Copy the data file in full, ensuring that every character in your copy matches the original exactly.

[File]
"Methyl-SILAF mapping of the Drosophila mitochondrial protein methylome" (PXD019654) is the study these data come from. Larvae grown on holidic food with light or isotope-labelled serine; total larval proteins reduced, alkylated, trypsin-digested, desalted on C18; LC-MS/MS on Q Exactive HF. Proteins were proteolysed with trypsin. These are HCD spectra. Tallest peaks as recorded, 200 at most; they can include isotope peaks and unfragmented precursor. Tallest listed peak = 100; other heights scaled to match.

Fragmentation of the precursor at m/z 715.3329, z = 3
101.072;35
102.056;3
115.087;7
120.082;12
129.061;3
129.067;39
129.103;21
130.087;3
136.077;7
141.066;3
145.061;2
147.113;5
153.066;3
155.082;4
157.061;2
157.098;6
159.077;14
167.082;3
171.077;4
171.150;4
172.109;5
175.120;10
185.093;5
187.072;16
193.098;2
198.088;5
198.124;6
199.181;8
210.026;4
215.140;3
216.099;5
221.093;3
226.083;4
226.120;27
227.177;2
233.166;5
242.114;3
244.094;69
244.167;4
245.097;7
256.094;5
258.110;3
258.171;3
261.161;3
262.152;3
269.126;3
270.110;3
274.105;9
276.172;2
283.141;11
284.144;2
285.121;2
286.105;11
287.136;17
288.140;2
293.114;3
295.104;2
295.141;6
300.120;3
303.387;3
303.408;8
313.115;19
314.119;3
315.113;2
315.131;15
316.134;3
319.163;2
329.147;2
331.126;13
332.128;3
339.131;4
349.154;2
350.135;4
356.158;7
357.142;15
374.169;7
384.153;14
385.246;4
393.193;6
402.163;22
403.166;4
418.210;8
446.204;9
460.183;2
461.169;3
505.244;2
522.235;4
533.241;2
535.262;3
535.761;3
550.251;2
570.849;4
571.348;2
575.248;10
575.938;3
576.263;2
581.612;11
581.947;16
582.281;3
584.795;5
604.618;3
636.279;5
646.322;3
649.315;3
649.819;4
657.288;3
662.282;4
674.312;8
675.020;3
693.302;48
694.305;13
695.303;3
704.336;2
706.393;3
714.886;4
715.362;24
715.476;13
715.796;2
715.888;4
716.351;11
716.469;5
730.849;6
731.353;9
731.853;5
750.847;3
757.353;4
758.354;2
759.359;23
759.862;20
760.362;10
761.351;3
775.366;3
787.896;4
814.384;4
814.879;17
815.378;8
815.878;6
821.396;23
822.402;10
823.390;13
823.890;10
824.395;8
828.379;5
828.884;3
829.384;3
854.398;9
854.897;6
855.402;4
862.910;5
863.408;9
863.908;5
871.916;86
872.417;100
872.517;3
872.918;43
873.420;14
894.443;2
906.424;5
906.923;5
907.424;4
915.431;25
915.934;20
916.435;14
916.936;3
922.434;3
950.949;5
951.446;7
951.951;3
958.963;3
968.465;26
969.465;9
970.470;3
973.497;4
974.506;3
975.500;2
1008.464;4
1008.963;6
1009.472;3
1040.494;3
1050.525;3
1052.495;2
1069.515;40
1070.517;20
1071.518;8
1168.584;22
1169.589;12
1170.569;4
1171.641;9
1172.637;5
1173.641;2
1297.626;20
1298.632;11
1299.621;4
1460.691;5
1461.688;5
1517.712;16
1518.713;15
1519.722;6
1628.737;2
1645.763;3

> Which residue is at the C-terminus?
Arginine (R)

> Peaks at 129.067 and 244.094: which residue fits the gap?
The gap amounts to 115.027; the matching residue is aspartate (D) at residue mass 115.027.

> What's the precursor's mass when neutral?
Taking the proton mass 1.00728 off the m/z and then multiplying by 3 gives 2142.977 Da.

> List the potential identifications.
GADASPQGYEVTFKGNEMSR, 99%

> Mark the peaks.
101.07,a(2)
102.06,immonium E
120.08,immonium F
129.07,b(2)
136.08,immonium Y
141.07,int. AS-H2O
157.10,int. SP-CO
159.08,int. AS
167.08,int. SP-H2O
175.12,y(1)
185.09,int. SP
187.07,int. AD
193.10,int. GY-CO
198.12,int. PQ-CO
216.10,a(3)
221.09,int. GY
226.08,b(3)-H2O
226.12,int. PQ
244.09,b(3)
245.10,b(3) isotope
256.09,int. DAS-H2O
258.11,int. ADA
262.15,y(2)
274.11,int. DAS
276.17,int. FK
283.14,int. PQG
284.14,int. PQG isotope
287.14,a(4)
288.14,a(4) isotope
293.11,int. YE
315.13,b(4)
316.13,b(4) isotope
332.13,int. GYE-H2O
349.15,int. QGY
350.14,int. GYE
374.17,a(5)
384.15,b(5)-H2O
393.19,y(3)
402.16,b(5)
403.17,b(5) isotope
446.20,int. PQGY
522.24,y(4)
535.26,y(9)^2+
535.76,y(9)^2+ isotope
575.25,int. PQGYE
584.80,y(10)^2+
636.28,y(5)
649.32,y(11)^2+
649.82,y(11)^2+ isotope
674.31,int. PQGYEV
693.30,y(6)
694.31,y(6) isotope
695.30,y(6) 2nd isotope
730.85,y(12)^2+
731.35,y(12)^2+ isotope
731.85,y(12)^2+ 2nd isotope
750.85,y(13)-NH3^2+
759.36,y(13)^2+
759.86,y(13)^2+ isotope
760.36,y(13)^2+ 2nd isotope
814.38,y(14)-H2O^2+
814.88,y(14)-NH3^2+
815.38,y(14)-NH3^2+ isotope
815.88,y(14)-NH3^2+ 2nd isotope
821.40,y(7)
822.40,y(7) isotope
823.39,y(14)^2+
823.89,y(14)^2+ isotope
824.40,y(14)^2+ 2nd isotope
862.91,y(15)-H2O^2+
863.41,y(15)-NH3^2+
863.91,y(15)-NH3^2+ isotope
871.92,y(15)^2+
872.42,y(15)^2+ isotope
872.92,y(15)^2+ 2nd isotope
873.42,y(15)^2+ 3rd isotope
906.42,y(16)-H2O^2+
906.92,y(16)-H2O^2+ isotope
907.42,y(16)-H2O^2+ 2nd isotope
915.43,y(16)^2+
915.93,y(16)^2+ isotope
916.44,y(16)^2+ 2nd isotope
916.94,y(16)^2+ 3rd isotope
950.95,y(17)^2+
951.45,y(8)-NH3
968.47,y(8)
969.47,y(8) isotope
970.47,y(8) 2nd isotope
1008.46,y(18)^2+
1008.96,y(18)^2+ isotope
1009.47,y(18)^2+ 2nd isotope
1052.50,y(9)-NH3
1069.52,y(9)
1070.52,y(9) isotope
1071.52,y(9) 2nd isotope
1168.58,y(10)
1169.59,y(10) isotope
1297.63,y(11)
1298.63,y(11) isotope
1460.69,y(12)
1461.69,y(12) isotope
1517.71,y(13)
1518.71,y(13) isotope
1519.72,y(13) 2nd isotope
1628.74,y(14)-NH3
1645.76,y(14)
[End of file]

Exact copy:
"Methyl-SILAF mapping of the Drosophila mitochondrial protein methylome" (PXD019654) is the study these data come from. Larvae grown on holidic food with light or isotope-labelled serine; total larval proteins reduced, alkylated, trypsin-digested, desalted on C18; LC-MS/MS on Q Exactive HF. Proteins were proteolysed with trypsin. These are HCD spectra. Tallest peaks as recorded, 200 at most; they can include isotope peaks and unfragmented precursor. Tallest listed peak = 100; other heights scaled to match.

Fragmentation of the precursor at m/z 715.3329, z = 3
101.072;35
102.056;3
115.087;7
120.082;12
129.061;3
129.067;39
129.103;21
130.087;3
136.077;7
141.066;3
145.061;2
147.113;5
153.066;3
155.082;4
157.061;2
157.098;6
159.077;14
167.082;3
171.077;4
171.150;4
172.109;5
175.120;10
185.093;5
187.072;16
193.098;2
198.088;5
198.124;6
199.181;8
210.026;4
215.140;3
216.099;5
221.093;3
226.083;4
226.120;27
227.177;2
233.166;5
242.114;3
244.094;69
244.167;4
245.097;7
256.094;5
258.110;3
258.171;3
261.161;3
262.152;3
269.126;3
270.110;3
274.105;9
276.172;2
283.141;11
284.144;2
285.121;2
286.105;11
287.136;17
288.140;2
293.114;3
295.104;2
295.141;6
300.120;3
303.387;3
303.408;8
313.115;19
314.119;3
315.113;2
315.131;15
316.134;3
319.163;2
329.147;2
331.126;13
332.128;3
339.131;4
349.154;2
350.135;4
356.158;7
357.142;15
374.169;7
384.153;14
385.246;4
393.193;6
402.163;22
403.166;4
418.210;8
446.204;9
460.183;2
461.169;3
505.244;2
522.235;4
533.241;2
535.262;3
535.761;3
550.251;2
570.849;4
571.348;2
575.248;10
575.938;3
576.263;2
581.612;11
581.947;16
582.281;3
584.795;5
604.618;3
636.279;5
646.322;3
649.315;3
649.819;4
657.288;3
662.282;4
674.312;8
675.020;3
693.302;48
694.305;13
695.303;3
704.336;2
706.393;3
714.886;4
715.362;24
715.476;13
715.796;2
715.888;4
716.351;11
716.469;5
730.849;6
731.353;9
731.853;5
750.847;3
757.353;4
758.354;2
759.359;23
759.862;20
760.362;10
761.351;3
775.366;3
787.896;4
814.384;4
814.879;17
815.378;8
815.878;6
821.396;23
822.402;10
823.390;13
823.890;10
824.395;8
828.379;5
828.884;3
829.384;3
854.398;9
854.897;6
855.402;4
862.910;5
863.408;9
863.908;5
871.916;86
872.417;100
872.517;3
872.918;43
873.420;14
894.443;2
906.424;5
906.923;5
907.424;4
915.431;25
915.934;20
916.435;14
916.936;3
922.434;3
950.949;5
951.446;7
951.951;3
958.963;3
968.465;26
969.465;9
970.470;3
973.497;4
974.506;3
975.500;2
1008.464;4
1008.963;6
1009.472;3
1040.494;3
1050.525;3
1052.495;2
1069.515;40
1070.517;20
1071.518;8
1168.584;22
1169.589;12
1170.569;4
1171.641;9
1172.637;5
1173.641;2
1297.626;20
1298.632;11
1299.621;4
1460.691;5
1461.688;5
1517.712;16
1518.713;15
1519.722;6
1628.737;2
1645.763;3

> Which residue is at the C-terminus?
Arginine (R)

> Peaks at 129.067 and 244.094: which residue fits the gap?
The gap amounts to 115.027; the matching residue is aspartate (D) at residue mass 115.027.

> What's the precursor's mass when neutral?
Taking the proton mass 1.00728 off the m/z and then multiplying by 3 gives 2142.977 Da.

> List the potential identifications.
GADASPQGYEVTFKGNEMSR, 99%

> Mark the peaks.
101.07,a(2)
102.06,immonium E
120.08,immonium F
129.07,b(2)
136.08,immonium Y
141.07,int. AS-H2O
157.10,int. SP-CO
159.08,int. AS
167.08,int. SP-H2O
175.12,y(1)
185.09,int. SP
187.07,int. AD
193.10,int. GY-CO
198.12,int. PQ-CO
216.10,a(3)
221.09,int. GY
226.08,b(3)-H2O
226.12,int. PQ
244.09,b(3)
245.10,b(3) isotope
256.09,int. DAS-H2O
258.11,int. ADA
262.15,y(2)
274.11,int. DAS
276.17,int. FK
283.14,int. PQG
284.14,int. PQG isotope
287.14,a(4)
288.14,a(4) isotope
293.11,int. YE
315.13,b(4)
316.13,b(4) isotope
332.13,int. GYE-H2O
349.15,int. QGY
350.14,int. GYE
374.17,a(5)
384.15,b(5)-H2O
393.19,y(3)
402.16,b(5)
403.17,b(5) isotope
446.20,int. PQGY
522.24,y(4)
535.26,y(9)^2+
535.76,y(9)^2+ isotope
575.25,int. PQGYE
584.80,y(10)^2+
636.28,y(5)
649.32,y(11)^2+
649.82,y(11)^2+ isotope
674.31,int. PQGYEV
693.30,y(6)
694.31,y(6) isotope
695.30,y(6) 2nd isotope
730.85,y(12)^2+
731.35,y(12)^2+ isotope
731.85,y(12)^2+ 2nd isotope
750.85,y(13)-NH3^2+
759.36,y(13)^2+
759.86,y(13)^2+ isotope
760.36,y(13)^2+ 2nd isotope
814.38,y(14)-H2O^2+
814.88,y(14)-NH3^2+
815.38,y(14)-NH3^2+ isotope
815.88,y(14)-NH3^2+ 2nd isotope
821.40,y(7)
822.40,y(7) isotope
823.39,y(14)^2+
823.89,y(14)^2+ isotope
824.40,y(14)^2+ 2nd isotope
862.91,y(15)-H2O^2+
863.41,y(15)-NH3^2+
863.91,y(15)-NH3^2+ isotope
871.92,y(15)^2+
872.42,y(15)^2+ isotope
872.92,y(15)^2+ 2nd isotope
873.42,y(15)^2+ 3rd isotope
906.42,y(16)-H2O^2+
906.92,y(16)-H2O^2+ isotope
907.42,y(16)-H2O^2+ 2nd isotope
915.43,y(16)^2+
915.93,y(16)^2+ isotope
916.44,y(16)^2+ 2nd isotope
916.94,y(16)^2+ 3rd isotope
950.95,y(17)^2+
951.45,y(8)-NH3
968.47,y(8)
969.47,y(8) isotope
970.47,y(8) 2nd isotope
1008.46,y(18)^2+
1008.96,y(18)^2+ isotope
1009.47,y(18)^2+ 2nd isotope
1052.50,y(9)-NH3
1069.52,y(9)
1070.52,y(9) isotope
1071.52,y(9) 2nd isotope
1168.58,y(10)
1169.59,y(10) isotope
1297.63,y(11)
1298.63,y(11) isotope
1460.69,y(12)
1461.69,y(12) isotope
1517.71,y(13)
1518.71,y(13) isotope
1519.72,y(13) 2nd isotope
1628.74,y(14)-NH3
1645.76,y(14)